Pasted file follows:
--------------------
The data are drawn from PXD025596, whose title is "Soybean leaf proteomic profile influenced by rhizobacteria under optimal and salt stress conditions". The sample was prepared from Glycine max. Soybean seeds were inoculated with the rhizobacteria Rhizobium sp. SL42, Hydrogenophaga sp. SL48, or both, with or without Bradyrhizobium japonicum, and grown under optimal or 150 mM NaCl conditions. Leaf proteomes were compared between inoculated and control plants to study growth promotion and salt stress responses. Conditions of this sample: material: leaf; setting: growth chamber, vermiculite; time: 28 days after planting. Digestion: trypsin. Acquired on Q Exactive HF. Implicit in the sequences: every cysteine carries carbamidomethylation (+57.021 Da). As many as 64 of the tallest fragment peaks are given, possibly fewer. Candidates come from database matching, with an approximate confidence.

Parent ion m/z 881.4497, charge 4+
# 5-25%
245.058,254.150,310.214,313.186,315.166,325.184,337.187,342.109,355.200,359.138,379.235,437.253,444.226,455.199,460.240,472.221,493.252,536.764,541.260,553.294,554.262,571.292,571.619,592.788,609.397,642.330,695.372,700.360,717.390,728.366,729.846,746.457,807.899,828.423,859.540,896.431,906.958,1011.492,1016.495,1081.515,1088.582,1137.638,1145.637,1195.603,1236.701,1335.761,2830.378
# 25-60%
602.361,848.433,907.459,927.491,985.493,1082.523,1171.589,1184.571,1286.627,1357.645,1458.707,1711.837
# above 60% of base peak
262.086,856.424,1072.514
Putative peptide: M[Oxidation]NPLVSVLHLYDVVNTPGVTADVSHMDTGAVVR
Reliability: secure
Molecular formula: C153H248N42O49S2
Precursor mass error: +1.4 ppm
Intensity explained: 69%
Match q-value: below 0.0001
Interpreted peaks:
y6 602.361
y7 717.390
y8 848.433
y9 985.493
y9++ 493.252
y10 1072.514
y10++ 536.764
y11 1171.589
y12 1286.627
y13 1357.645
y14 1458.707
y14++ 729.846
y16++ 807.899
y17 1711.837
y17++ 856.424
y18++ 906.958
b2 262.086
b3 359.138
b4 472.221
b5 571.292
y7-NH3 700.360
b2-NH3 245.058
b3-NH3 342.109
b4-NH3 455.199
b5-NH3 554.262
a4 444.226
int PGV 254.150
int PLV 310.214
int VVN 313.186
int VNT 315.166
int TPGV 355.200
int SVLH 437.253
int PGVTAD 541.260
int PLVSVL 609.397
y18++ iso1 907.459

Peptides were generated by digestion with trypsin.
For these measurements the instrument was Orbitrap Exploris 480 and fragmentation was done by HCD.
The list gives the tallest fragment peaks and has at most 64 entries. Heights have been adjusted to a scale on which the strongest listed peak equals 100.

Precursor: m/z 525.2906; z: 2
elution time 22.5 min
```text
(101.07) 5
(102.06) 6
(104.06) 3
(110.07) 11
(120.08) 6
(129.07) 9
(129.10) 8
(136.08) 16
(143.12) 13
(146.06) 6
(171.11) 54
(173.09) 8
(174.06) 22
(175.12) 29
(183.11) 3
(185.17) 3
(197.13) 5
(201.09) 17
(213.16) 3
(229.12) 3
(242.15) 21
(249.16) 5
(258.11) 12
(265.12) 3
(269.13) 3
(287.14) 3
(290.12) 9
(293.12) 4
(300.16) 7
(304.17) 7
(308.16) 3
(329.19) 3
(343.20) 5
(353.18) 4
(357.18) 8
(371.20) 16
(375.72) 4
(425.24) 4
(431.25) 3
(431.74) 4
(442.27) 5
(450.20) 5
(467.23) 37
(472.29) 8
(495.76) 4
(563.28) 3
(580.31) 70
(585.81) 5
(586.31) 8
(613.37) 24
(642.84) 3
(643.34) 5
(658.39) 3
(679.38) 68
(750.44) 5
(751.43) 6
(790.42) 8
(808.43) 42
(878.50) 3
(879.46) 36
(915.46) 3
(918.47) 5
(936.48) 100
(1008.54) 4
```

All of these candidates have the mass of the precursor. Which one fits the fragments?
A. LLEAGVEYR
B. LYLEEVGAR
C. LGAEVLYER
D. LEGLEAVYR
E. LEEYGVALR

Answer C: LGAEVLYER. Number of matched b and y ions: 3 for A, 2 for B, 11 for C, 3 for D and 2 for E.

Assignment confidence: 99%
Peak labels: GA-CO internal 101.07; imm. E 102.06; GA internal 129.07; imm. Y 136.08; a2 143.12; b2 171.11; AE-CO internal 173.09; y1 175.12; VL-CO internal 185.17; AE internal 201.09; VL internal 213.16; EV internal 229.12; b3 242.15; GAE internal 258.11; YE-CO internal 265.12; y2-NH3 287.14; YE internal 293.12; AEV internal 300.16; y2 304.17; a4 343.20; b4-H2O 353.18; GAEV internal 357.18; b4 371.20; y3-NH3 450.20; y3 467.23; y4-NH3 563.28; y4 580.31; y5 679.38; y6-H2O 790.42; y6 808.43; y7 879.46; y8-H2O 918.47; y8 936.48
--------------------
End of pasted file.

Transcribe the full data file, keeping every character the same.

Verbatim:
The data are drawn from PXD025596, whose title is "Soybean leaf proteomic profile influenced by rhizobacteria under optimal and salt stress conditions". The sample was prepared from Glycine max. Soybean seeds were inoculated with the rhizobacteria Rhizobium sp. SL42, Hydrogenophaga sp. SL48, or both, with or without Bradyrhizobium japonicum, and grown under optimal or 150 mM NaCl conditions. Leaf proteomes were compared between inoculated and control plants to study growth promotion and salt stress responses. Conditions of this sample: material: leaf; setting: growth chamber, vermiculite; time: 28 days after planting. Digestion: trypsin. Acquired on Q Exactive HF. Implicit in the sequences: every cysteine carries carbamidomethylation (+57.021 Da). As many as 64 of the tallest fragment peaks are given, possibly fewer. Candidates come from database matching, with an approximate confidence.

Parent ion m/z 881.4497, charge 4+
# 5-25%
245.058,254.150,310.214,313.186,315.166,325.184,337.187,342.109,355.200,359.138,379.235,437.253,444.226,455.199,460.240,472.221,493.252,536.764,541.260,553.294,554.262,571.292,571.619,592.788,609.397,642.330,695.372,700.360,717.390,728.366,729.846,746.457,807.899,828.423,859.540,896.431,906.958,1011.492,1016.495,1081.515,1088.582,1137.638,1145.637,1195.603,1236.701,1335.761,2830.378
# 25-60%
602.361,848.433,907.459,927.491,985.493,1082.523,1171.589,1184.571,1286.627,1357.645,1458.707,1711.837
# above 60% of base peak
262.086,856.424,1072.514
Putative peptide: M[Oxidation]NPLVSVLHLYDVVNTPGVTADVSHMDTGAVVR
Reliability: secure
Molecular formula: C153H248N42O49S2
Precursor mass error: +1.4 ppm
Intensity explained: 69%
Match q-value: below 0.0001
Interpreted peaks:
y6 602.361
y7 717.390
y8 848.433
y9 985.493
y9++ 493.252
y10 1072.514
y10++ 536.764
y11 1171.589
y12 1286.627
y13 1357.645
y14 1458.707
y14++ 729.846
y16++ 807.899
y17 1711.837
y17++ 856.424
y18++ 906.958
b2 262.086
b3 359.138
b4 472.221
b5 571.292
y7-NH3 700.360
b2-NH3 245.058
b3-NH3 342.109
b4-NH3 455.199
b5-NH3 554.262
a4 444.226
int PGV 254.150
int PLV 310.214
int VVN 313.186
int VNT 315.166
int TPGV 355.200
int SVLH 437.253
int PGVTAD 541.260
int PLVSVL 609.397
y18++ iso1 907.459

Peptides were generated by digestion with trypsin.
For these measurements the instrument was Orbitrap Exploris 480 and fragmentation was done by HCD.
The list gives the tallest fragment peaks and has at most 64 entries. Heights have been adjusted to a scale on which the strongest listed peak equals 100.

Precursor: m/z 525.2906; z: 2
elution time 22.5 min
```text
(101.07) 5
(102.06) 6
(104.06) 3
(110.07) 11
(120.08) 6
(129.07) 9
(129.10) 8
(136.08) 16
(143.12) 13
(146.06) 6
(171.11) 54
(173.09) 8
(174.06) 22
(175.12) 29
(183.11) 3
(185.17) 3
(197.13) 5
(201.09) 17
(213.16) 3
(229.12) 3
(242.15) 21
(249.16) 5
(258.11) 12
(265.12) 3
(269.13) 3
(287.14) 3
(290.12) 9
(293.12) 4
(300.16) 7
(304.17) 7
(308.16) 3
(329.19) 3
(343.20) 5
(353.18) 4
(357.18) 8
(371.20) 16
(375.72) 4
(425.24) 4
(431.25) 3
(431.74) 4
(442.27) 5
(450.20) 5
(467.23) 37
(472.29) 8
(495.76) 4
(563.28) 3
(580.31) 70
(585.81) 5
(586.31) 8
(613.37) 24
(642.84) 3
(643.34) 5
(658.39) 3
(679.38) 68
(750.44) 5
(751.43) 6
(790.42) 8
(808.43) 42
(878.50) 3
(879.46) 36
(915.46) 3
(918.47) 5
(936.48) 100
(1008.54) 4
```

All of these candidates have the mass of the precursor. Which one fits the fragments?
A. LLEAGVEYR
B. LYLEEVGAR
C. LGAEVLYER
D. LEGLEAVYR
E. LEEYGVALR

Answer C: LGAEVLYER. Number of matched b and y ions: 3 for A, 2 for B, 11 for C, 3 for D and 2 for E.

Assignment confidence: 99%
Peak labels: GA-CO internal 101.07; imm. E 102.06; GA internal 129.07; imm. Y 136.08; a2 143.12; b2 171.11; AE-CO internal 173.09; y1 175.12; VL-CO internal 185.17; AE internal 201.09; VL internal 213.16; EV internal 229.12; b3 242.15; GAE internal 258.11; YE-CO internal 265.12; y2-NH3 287.14; YE internal 293.12; AEV internal 300.16; y2 304.17; a4 343.20; b4-H2O 353.18; GAEV internal 357.18; b4 371.20; y3-NH3 450.20; y3 467.23; y4-NH3 563.28; y4 580.31; y5 679.38; y6-H2O 790.42; y6 808.43; y7 879.46; y8-H2O 918.47; y8 936.48